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Microsoft Releases Connected Health Framework for Health Plans to Help Reduce Costs and Complexities


Consumer Engagement Reference Architecture becomes first stand-alone module under new blueprint; both are available for download today on the MSDN Healthcare Industry Center.

LAS VEGAS — Microsoft Corp. today announced the broad availability of the Connected Health Framework for Health Plans, a free, open and extensible reference architecture to help health plans drive out the costs and complexities of interconnecting core systems, service channels, new applications, consumers, devices and business partners and rapidly seize new business opportunities.

Launched today at the America’s Health Insurance Plans (AHIP) Annual Meeting, June 20–22 in Las Vegas, the blueprint is a “real-world” service-oriented reference architecture that enables health plans and industry solution partners to focus on immediate business problems and apply IT solutions in incremental steps to deliver near-term business results — regardless of platform or original programming language.

As the first of several “building blocks” to be released under the Connected Health Framework for Health Plans, Microsoft is also simultaneously releasing the Consumer Engagement Reference Architecture (CERA) as a stand-alone module. Unhealthy behaviors — such as smoking, eating poorly and not exercising — drive up the prevalence of chronic diseases that, according to the Centers for Disease Control and Prevention, already affect 30 percent of the U.S. population and account for more than 75 percent of medical costs. The CERA provides health plans with an architecture to proactively and interactively engage consumers in their health within the context of their existing lifestyle at work, home and on the go, making it more natural for consumers to make better informed financial and clinical decisions and self-manage their risks and conditions and health risks.

“Continued IT heterogeneity, combined with healthcare payer market consolidation, has driven increased interest in service-oriented architecture (SOA) in 2007,” said Janice Young, program director, Healthcare Payer Research, Health Industry Insights. “A service-oriented architecture strategy provides health plans with a more cost efficient and flexible solution to rationalize business processes across the legacy and heterogeneous platform environment. We believe SOA strategies will play a key role in personalizing and streamlining the external experience between payer, their customers and business partners.”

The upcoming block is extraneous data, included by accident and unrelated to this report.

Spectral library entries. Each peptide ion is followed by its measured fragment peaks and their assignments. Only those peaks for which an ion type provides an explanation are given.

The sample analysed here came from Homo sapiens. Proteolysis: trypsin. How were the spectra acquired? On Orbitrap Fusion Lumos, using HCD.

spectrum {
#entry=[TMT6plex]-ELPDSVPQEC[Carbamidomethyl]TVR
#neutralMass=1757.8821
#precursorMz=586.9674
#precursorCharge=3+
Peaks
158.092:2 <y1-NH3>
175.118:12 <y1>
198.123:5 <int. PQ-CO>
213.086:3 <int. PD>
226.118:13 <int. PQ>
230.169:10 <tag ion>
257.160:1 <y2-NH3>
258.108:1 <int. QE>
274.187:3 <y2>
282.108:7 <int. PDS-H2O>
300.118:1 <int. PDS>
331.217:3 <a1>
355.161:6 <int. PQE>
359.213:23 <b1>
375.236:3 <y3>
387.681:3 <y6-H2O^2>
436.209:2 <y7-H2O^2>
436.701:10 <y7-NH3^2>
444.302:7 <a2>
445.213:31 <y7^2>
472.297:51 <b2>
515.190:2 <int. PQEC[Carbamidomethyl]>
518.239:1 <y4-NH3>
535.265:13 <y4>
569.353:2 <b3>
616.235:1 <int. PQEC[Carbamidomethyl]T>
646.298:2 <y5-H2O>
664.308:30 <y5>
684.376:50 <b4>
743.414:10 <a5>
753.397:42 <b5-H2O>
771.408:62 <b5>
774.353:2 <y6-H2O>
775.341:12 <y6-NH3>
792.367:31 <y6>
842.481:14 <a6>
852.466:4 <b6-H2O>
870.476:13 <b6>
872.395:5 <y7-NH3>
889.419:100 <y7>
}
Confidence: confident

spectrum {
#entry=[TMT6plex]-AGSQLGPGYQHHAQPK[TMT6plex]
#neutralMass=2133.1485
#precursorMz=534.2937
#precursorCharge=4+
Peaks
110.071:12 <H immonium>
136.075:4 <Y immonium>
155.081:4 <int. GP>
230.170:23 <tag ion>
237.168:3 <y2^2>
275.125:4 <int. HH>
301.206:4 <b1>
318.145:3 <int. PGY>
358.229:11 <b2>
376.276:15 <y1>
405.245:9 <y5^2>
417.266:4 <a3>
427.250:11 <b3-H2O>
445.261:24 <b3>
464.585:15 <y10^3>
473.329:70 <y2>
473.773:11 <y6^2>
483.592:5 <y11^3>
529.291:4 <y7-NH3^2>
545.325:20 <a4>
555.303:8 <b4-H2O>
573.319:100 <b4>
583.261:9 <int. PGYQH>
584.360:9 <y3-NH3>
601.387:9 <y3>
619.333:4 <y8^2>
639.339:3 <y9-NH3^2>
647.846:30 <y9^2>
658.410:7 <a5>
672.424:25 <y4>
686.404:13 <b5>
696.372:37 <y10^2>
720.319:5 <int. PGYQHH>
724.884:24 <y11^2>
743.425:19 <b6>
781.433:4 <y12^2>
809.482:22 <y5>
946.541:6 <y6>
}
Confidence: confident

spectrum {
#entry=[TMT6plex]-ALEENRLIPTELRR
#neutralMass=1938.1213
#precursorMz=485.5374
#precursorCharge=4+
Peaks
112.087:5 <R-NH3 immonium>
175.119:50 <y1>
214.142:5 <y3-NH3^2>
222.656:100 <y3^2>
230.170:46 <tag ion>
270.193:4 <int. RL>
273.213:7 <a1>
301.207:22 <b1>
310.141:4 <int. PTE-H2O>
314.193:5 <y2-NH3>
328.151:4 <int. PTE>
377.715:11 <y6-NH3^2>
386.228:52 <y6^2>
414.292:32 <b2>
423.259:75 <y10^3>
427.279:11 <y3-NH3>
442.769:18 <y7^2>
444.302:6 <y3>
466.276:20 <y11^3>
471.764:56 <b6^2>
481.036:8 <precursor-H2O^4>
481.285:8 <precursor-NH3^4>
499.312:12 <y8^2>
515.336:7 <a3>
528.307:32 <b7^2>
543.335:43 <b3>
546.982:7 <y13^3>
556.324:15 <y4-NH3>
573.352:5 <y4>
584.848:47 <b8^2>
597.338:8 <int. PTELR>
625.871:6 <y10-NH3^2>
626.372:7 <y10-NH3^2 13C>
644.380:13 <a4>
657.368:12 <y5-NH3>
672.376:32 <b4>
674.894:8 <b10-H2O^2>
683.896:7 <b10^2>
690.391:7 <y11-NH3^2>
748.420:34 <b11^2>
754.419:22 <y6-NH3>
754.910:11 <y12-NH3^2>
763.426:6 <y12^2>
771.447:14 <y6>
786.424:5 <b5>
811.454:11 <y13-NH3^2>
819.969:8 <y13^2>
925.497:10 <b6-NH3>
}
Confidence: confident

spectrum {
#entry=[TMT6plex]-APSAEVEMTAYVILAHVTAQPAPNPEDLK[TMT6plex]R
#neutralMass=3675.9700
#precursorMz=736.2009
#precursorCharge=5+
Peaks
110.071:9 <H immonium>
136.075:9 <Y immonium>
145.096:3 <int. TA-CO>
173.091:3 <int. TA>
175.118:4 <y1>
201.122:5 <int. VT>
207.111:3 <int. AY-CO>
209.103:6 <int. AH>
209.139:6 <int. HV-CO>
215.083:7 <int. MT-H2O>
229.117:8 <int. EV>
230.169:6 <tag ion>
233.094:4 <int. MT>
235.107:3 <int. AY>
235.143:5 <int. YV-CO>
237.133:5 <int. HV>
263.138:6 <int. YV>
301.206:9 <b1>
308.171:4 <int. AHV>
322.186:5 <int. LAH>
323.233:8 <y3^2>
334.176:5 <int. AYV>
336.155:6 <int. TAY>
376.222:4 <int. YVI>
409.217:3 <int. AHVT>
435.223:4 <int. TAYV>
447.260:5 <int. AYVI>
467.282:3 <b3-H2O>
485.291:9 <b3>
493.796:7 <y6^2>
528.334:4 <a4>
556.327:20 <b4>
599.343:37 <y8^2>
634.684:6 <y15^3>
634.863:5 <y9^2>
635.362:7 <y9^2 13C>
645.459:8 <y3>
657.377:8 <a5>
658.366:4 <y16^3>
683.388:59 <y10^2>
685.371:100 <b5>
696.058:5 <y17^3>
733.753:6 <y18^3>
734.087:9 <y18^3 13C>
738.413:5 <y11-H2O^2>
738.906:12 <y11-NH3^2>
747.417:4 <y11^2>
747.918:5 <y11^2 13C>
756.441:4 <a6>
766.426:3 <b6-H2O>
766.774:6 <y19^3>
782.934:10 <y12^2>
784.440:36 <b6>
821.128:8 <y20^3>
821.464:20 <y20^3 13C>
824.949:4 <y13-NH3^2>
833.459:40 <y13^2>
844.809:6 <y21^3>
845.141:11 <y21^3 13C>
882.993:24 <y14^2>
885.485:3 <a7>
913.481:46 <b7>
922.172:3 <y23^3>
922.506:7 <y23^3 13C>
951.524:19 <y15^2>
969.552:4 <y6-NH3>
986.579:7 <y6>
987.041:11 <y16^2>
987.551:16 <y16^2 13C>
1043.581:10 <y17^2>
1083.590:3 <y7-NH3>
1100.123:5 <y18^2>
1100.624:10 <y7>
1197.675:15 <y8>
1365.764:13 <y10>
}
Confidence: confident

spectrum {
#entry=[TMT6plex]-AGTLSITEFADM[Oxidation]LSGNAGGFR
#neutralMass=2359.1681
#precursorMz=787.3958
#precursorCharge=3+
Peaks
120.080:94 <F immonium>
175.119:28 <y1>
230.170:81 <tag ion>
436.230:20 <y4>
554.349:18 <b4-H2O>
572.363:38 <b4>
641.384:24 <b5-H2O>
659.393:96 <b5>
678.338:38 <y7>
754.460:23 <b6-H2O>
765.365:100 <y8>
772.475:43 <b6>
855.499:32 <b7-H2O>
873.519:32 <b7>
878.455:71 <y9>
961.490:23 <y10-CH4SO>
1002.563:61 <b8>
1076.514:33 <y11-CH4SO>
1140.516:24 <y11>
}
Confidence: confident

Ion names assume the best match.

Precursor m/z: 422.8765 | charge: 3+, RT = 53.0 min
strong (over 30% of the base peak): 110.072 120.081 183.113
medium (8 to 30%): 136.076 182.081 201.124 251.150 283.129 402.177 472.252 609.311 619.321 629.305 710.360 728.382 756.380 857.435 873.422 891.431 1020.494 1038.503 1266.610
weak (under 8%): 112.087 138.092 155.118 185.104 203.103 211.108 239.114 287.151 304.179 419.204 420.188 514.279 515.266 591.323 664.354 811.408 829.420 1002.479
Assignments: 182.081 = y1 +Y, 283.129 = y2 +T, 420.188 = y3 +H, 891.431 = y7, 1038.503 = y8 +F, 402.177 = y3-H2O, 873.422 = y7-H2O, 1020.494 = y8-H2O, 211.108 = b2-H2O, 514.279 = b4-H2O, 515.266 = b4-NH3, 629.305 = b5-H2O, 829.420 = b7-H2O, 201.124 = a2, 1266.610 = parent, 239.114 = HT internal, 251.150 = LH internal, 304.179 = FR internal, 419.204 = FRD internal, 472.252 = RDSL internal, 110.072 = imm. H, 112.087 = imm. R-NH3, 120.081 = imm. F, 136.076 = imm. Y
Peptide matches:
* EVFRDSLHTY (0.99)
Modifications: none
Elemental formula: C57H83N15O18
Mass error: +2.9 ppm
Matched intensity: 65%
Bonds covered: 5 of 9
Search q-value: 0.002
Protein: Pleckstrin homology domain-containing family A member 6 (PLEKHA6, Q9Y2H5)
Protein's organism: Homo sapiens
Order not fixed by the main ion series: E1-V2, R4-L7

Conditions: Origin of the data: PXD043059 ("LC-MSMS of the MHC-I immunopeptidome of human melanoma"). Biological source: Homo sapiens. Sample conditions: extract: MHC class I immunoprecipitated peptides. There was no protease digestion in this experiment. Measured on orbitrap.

Microsoft’s Connected Health Framework for Health Plans helps health insurers of all sizes integrate and access existing IT resources, assemble them into larger business processes and make the outputs available to users, resulting in more effective communication, innovation and further competitive advantage. This approach to SOA enables organizations to align their IT assets with changing business requirements and deliver on business goals one need at a time.

“Health plan executives are under increasing pressure to improve member health and quality of care, while simultaneously controlling rising medical costs,” said Dennis Schmuland, U.S. health plans industry solutions director at Microsoft. “The release of Microsoft’s Connected Health Framework for Health Plans greatly helps support interoperability based on open standards, direct-to-consumer channels, the delivery of actionable insights within the context of the consumer’s familiar digital lifestyle, and end-to-end collaboration with providers and partners.”

The architecture and design blueprint is available at no cost (connect-time charges may apply) for download from the Microsoft® Developer Network (MSDN®) Healthcare Industry Center, at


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